Not only is our Queen now the longest reigning monarch in British history, but today Her Majesty is celebrating her 92nd Birthday – the only British sovereign to reach this milestone.
Elizabeth immediately became Queen after her father King George VI passed away. Her Coronation was delayed for 16 months because of a traditional period of mourning that follows the death of a Monarch. The first commemorative crown of her reign was designed by Gilbert Ledward and captured the hearts of the nation.
The first coins of Queen Elizabeth II’s reign featured the first portrait of Her Majesty by Mary Gillick. The portrait is remembered for reflecting the optimistic mood of the nation and was also used on coinage in many of the commonwealth countries.
In 1965, a crown was released by the Royal Mint which changed everything. This particular Crown is famous for being the first British coin to feature anyone outside the Royal Family – Sir Winston Churchill.
On Decimal Day, the UK and Ireland decimalised their currencies. The new currency system meant that the pound would be divided into units of ten, including half, one, two, five and 50 pence.
The marriage of Queen Elizabeth II and Prince Phillip Mountbatten took place on the 20th November 1947 and in 1972, the couple celebrated 25 years together. The Royal Mint issued the first British coin to have a face value of 25p to mark their 25th Wedding Anniversary.
The thirteenth Commonwealth Games were held in Edinburgh in 1986 which saw the striking of the very first commemorative £2 coin. Not only that, it was the first coin to commemorate a sport.
The very first bi-metallic coin was issued in 1997 – one year prior to the portrait change. This coin is the one and only year that Raphael Maklouf’s portrait appears on the bi-metallic £2 coin. His portrait features Queen Elizabeth II wearing a necklace, which earned the coin its unique status and nickname in the collecting world, the ‘Queen with a Necklace’ £2.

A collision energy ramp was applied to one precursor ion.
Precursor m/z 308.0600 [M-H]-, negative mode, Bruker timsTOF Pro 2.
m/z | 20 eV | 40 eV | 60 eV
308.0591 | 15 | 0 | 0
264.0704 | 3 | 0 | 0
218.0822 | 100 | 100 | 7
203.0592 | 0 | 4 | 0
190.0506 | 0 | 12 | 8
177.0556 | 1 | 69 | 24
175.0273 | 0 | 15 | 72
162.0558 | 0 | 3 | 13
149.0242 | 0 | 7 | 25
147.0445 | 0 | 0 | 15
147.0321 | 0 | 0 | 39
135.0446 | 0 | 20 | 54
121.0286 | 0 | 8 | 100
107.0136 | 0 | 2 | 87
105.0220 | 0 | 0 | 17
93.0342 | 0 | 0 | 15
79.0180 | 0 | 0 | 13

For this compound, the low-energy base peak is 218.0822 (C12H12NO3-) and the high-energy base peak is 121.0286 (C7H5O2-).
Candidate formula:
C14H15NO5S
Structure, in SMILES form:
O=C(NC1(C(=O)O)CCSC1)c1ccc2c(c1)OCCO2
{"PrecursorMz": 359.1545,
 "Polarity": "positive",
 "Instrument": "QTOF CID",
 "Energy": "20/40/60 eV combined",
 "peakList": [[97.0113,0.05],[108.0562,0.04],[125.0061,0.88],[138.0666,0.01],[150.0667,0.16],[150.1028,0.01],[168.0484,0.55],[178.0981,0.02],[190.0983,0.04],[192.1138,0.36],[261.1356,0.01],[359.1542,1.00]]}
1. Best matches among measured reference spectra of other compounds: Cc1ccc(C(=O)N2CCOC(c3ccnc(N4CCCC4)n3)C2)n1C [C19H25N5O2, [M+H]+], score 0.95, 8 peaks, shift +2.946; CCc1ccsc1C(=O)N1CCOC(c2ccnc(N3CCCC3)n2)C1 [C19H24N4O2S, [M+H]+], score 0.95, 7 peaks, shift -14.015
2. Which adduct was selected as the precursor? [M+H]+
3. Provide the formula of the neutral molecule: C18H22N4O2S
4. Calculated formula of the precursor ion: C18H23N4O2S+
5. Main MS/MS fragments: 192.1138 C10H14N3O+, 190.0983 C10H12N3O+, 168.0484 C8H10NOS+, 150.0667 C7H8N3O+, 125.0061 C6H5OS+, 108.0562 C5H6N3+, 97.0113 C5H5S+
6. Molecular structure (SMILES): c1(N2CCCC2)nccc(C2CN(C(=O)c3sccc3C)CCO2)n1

2011 saw the introduction of a new design for the 1oz Silver Britannia who has a long standing history with British coinage. The coin features the 4th portrait by Ian Rank-Broadley which is regarded as being a realistic and mature representation of the Queen.
In 2015, British History was made as Her Majesty Queen Elizabeth II celebrated an incredible Royal milestone, becoming our longest reigning monarch. This remarkable £20 coin was issued in celebration and features all 5 portraits of Her Majesty. The obverse features the fifth portrait of Her Majesty as 2015 was the first year that the Jody Clark portrait was used on UK coinage.
To celebrate the 90th Birthday of Her Majesty Queen Elizabeth II a selection of brand new commemorative coins were issued. Designed by Christopher Hobbs, the coin depicts nine roses – one for each decade of her life as well as the number ’90’ in the centre.
2016 proved to be a significant year for collectors and the 90th Birthday celebrations were no exception. The coins that appeared throughout Her Majesty’s reign have proved to be very popular over the years and we’re sure the 90th Birthday commemorative coins will be favourites among collectors in years to come.
Own your own piece of numismatic history